"Being a woman, it was not easy to adjust.”
US Indian soldier Balreet Kaur Khaira is deemed an asset in the army, as her expertise in Hindi and Urdu has allowed her to be a valuable interpreter.
Born in Moga in Punjab, and raised in Chandigarh, the 27-year-old’s bilingual talent came more than handy during her time in Iraq and Afghanistan.
“I know Hindi and Urdu, and that helped me a lot in Afghanistan. I was able to connect with the locals and they too were happy to communicate,” Khaira told HT.
Alongside her interpretation techniques, Khaira also does her usual jobs as a staffer for the US Army. When there is a lack or difficulty of communication with her team, or members of the Indian Army, Khaira is there to help.
Khaira and her sister Jasleen, who is also a member of the force, have gained the nickname ‘cultural diplomats’, due to their mixed American Indian identity.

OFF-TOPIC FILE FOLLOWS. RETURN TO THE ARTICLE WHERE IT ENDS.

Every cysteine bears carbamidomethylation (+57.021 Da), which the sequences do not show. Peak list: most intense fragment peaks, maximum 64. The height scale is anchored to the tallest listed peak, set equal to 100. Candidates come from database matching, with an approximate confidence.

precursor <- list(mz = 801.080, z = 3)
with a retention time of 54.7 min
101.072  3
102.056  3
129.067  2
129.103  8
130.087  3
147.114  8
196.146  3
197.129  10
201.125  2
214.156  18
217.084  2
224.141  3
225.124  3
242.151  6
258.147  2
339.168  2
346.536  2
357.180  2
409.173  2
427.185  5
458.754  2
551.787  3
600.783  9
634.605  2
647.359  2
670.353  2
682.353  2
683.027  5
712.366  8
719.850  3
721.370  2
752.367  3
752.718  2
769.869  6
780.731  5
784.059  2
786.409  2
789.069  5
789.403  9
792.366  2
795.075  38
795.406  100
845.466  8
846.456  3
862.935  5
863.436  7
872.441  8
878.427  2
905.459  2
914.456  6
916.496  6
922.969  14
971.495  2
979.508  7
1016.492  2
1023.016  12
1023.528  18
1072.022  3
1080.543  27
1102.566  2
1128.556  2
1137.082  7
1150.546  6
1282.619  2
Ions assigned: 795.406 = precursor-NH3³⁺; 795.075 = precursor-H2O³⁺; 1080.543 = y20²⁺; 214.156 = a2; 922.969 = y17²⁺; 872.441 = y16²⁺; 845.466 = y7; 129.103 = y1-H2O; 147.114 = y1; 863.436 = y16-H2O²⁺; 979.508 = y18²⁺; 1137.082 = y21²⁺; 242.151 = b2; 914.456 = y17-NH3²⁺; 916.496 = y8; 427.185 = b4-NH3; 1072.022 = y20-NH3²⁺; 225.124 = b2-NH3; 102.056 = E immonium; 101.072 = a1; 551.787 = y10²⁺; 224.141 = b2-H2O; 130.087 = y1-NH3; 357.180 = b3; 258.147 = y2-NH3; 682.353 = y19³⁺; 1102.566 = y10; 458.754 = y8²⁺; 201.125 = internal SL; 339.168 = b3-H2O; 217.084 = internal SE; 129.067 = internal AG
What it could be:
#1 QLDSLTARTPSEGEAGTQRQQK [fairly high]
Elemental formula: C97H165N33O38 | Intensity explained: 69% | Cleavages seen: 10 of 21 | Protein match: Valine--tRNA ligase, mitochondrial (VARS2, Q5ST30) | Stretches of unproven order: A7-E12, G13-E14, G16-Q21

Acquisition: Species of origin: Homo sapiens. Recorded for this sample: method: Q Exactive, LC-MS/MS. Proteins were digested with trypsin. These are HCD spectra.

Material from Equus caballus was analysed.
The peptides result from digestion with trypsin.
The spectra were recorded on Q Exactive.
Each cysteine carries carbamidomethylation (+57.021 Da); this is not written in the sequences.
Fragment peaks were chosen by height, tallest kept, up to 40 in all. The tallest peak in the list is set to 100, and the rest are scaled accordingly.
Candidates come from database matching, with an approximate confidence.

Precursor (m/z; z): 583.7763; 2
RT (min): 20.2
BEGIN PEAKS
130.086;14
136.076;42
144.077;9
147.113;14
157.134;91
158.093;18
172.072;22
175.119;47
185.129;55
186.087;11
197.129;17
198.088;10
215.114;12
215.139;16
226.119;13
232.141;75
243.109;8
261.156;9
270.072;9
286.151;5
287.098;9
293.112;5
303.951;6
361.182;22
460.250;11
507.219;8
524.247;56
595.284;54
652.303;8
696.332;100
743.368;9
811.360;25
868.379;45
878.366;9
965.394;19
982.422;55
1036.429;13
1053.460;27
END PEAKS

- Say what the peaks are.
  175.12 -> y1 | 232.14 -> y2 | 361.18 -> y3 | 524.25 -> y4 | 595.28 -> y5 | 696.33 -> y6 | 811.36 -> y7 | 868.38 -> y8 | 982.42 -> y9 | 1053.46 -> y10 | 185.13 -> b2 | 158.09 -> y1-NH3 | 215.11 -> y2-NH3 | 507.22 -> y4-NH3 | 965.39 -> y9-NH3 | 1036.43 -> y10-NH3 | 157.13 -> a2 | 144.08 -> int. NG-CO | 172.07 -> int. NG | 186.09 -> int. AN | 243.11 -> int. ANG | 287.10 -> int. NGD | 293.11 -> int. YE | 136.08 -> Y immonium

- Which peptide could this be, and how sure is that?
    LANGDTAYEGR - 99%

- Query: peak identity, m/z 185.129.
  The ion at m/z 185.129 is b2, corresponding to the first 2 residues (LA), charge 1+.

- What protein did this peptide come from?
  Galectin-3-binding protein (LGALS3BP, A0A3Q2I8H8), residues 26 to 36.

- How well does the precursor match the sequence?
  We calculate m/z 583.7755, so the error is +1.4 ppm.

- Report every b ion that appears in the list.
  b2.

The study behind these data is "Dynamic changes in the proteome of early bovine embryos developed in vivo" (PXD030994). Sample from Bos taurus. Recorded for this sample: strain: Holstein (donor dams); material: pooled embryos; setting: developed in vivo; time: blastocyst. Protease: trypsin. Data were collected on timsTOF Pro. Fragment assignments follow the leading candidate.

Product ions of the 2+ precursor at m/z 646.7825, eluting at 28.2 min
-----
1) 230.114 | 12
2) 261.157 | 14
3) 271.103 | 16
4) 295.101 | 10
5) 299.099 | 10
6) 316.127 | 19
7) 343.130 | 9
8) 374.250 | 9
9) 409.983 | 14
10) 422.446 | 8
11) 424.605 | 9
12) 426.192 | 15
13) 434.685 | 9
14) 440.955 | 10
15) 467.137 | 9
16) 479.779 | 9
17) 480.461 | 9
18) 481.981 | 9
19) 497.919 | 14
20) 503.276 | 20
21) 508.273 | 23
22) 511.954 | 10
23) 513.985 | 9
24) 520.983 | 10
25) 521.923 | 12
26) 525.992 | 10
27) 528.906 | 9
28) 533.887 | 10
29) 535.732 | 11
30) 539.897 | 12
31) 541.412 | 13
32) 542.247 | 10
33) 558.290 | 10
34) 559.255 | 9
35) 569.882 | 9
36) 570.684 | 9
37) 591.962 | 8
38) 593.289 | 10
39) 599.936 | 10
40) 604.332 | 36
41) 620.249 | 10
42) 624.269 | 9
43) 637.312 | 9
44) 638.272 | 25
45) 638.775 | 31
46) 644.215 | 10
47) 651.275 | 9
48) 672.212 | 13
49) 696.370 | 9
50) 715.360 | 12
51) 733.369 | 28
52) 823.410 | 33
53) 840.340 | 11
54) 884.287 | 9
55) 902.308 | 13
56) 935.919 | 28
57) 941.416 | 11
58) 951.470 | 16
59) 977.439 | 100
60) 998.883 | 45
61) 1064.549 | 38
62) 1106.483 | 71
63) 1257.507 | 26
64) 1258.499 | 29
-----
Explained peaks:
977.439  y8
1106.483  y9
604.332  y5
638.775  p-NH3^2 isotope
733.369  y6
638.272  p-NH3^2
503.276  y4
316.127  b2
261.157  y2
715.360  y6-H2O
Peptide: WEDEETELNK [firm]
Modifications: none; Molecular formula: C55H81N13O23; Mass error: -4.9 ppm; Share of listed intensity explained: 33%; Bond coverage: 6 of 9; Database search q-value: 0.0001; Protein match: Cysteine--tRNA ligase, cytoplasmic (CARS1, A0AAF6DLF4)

Khaira’s skills have been put to the test at the Indo-US military exercise ‘Yudh Abhyas’, Uttarakhand. More than 400 US Army personnel and the Congo Brigade of the Indian Army were trying to get to know each other in order to familiarise themselves with each other’s organisational structure, weapons, equipment and tactical drills, for the exercise that began this week.
Khaira recalls when she first joined the army when she was 16. In an interview with the Hindustani Times, she says:
“Then there were only few Indians working in the US force (when I joined in 2004). Being a woman, it was not easy to adjust.”
She first began as a soldier, before moving to the infantry division and being promoted to the rank of staffer. Her younger sister soon followed in her footsteps where they both participate in joint military exercises.
After moving to the US a week before 9/11 when she was 14 years old, she recalls how Indians had faced many issues and difficulties. Khaira now claims she is happy that perceptions towards Indians have changed, at least among her colleagues.